Dairy Health - IFM

    Rumen Function

    Key points to consider:

    1. The rumen breaks down feed.
      The rumen is a large fermentation vat containing microbial populations of bacteria, protozoa and fungi. These microbes produce enzymes that digest fiber, starch, and protein into glucose and ammonia.
    2. The cow’s diet can affect rumen function.
      One of the main causes of rumen upset is acidosis (low rumen pH), often caused by high starch rations or feed with small particle size. Too much starch, and the VFAs can build up and reduce the rumen pH.

      Rations that are high in fat can impede microbial digestion in the rumen. Poor quality forage may also negatively impact rumen function, leading to poor fiber digestion and reduced energy availability.
    3. Poor rumen function affects overall health and productivity.
      Poor fiber digestion due to rumen upset can manifest itself in reduced feed intake and increased amounts of undigested fiber in feces. Reduced milk fat and laminitis are two of the most common symptoms of subpar rumen function.

    In vitro Fermentation Model (IFM)

    The In Vitro Fermentation Model (IFM) is a diagnostic tool that simulates rumen fermentation and evaluates the nutritional value of a total mixed ration in terms of digestibility and end products of fermentation. 
    IFM evaluates the relative balance of the ration, such as the various types of carbohydrate for sustained energy supply as well as the balance between protein and energy for maximum microbial protein production. IFM can help nutritionists determine if protein supply may be limiting microbial protein production and help make recommendations to address that issue. In addition, IFM researchers can identify opportunities in the ration to take advantage of reformulation.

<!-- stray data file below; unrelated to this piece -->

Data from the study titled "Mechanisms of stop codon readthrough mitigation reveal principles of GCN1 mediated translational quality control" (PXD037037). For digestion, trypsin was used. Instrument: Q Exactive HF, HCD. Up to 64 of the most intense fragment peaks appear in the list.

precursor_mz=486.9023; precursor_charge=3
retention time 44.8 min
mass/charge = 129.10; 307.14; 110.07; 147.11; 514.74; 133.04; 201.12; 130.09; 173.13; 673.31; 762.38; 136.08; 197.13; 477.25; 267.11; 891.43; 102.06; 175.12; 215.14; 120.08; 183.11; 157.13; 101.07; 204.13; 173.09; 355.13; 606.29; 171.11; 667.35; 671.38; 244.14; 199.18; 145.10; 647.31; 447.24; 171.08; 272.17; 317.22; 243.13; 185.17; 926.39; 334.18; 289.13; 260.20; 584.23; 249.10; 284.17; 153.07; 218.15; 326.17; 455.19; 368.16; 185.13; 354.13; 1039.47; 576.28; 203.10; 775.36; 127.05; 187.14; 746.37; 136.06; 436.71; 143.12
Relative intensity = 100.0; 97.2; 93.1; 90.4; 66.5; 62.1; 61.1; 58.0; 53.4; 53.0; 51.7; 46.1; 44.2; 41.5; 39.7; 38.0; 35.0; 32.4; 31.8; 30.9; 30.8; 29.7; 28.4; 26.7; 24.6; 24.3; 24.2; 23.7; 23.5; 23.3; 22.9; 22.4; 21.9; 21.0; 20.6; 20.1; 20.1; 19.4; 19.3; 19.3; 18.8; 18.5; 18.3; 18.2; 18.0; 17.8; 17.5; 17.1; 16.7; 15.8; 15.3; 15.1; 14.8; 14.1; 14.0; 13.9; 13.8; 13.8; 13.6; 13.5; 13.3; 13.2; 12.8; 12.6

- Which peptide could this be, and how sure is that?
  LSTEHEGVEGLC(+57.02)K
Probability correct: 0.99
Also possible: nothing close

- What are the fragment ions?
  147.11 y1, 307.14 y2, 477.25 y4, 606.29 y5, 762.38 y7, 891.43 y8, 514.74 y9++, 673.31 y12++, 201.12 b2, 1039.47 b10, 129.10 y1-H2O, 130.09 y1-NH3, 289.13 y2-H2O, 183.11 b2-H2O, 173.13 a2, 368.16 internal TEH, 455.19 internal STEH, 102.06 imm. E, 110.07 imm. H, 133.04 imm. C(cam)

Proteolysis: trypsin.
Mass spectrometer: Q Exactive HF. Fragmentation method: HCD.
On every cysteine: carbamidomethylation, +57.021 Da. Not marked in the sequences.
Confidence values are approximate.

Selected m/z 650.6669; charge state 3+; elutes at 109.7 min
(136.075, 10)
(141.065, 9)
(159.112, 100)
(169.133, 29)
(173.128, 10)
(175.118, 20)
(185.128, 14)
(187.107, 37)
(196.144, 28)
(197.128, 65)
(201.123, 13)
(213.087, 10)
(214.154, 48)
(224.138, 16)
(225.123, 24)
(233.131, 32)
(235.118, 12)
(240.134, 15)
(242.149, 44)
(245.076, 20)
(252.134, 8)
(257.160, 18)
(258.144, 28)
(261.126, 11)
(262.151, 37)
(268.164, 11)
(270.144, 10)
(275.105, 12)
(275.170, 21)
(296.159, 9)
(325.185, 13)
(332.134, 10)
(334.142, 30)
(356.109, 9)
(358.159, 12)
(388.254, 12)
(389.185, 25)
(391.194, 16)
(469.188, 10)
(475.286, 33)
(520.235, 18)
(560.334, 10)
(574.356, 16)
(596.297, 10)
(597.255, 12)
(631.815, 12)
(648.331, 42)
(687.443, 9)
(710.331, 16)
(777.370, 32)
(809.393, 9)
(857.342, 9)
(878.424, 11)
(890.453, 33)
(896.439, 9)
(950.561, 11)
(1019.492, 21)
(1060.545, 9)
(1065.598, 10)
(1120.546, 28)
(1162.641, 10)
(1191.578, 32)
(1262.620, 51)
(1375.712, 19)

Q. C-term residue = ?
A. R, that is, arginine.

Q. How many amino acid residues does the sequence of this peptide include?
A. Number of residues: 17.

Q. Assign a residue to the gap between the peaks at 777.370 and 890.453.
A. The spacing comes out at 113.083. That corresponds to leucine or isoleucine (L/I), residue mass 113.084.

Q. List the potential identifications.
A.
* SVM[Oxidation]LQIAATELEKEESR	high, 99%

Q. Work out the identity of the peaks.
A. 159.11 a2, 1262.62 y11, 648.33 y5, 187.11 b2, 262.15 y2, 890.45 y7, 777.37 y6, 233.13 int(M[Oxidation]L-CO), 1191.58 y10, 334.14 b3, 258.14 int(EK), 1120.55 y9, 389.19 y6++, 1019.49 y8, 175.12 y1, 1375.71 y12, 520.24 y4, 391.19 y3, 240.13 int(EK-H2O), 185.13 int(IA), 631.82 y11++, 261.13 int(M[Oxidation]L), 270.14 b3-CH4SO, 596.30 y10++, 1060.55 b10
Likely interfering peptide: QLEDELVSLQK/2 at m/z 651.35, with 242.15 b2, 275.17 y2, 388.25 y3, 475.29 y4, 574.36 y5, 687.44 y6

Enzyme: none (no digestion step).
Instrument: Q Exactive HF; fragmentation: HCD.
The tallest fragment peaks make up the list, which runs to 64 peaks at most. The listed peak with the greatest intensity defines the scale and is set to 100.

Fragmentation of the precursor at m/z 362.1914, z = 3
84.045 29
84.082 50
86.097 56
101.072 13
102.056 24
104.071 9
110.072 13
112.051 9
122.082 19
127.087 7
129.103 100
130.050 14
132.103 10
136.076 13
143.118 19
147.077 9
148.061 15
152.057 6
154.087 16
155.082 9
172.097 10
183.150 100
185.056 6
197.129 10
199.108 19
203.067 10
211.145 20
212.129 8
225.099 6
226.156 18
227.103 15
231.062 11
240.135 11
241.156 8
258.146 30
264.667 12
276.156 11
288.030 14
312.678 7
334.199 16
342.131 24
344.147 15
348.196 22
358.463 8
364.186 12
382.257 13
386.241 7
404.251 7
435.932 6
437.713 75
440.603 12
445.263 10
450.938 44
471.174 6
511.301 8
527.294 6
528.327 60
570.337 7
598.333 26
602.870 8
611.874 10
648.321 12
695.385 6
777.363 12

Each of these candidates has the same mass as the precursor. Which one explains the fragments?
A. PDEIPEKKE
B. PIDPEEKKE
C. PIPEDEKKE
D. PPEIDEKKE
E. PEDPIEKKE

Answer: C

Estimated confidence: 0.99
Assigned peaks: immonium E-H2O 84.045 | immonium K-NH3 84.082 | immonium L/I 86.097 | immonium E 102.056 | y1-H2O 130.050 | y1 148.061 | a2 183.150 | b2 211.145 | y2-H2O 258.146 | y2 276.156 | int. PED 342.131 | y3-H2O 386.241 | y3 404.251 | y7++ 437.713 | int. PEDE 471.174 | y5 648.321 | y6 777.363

How does IFM work?

    Feed samples are incubated using rumen fluid and a buffer system to mimic natural rumen fermentation in an oxygen-free environment. >As digestion progresses, volumes of fermentation gases such as methane and carbon dioxide are continuously monitored using an automated system.

    1. IFM measures gas production taking into account all nutrients fermented (solubles and insolubles). Total gas production is separated into fast fermenting carbohydrates (ex. starches and sugars) and slow fermenting carbohydrates (ex. fibers).
    2. Estimates of gas production can help identify TMR inefficiencies that produce excessive gas per unit of dry matter digested. Ingredient and chemical composition are evaluated in conjunction with gas pool sizes to identify sources of potential problems.
    3. Estimated rates of degradation of the different carbohydrate fractions provide additional information on the nutritive value of the feed.

    Measurements of fermentation byproducts:

    • Yield of microbial biomass (source of metabolizable protein to the animal)
    • Volatile fatty acid (VFA) profile (source of energy to the animal)
    • Total gas production
    • In vitro dry matter digestibility

    For more information on TMR sampling and submission, please contact your local Alltech Office or use the contact information below.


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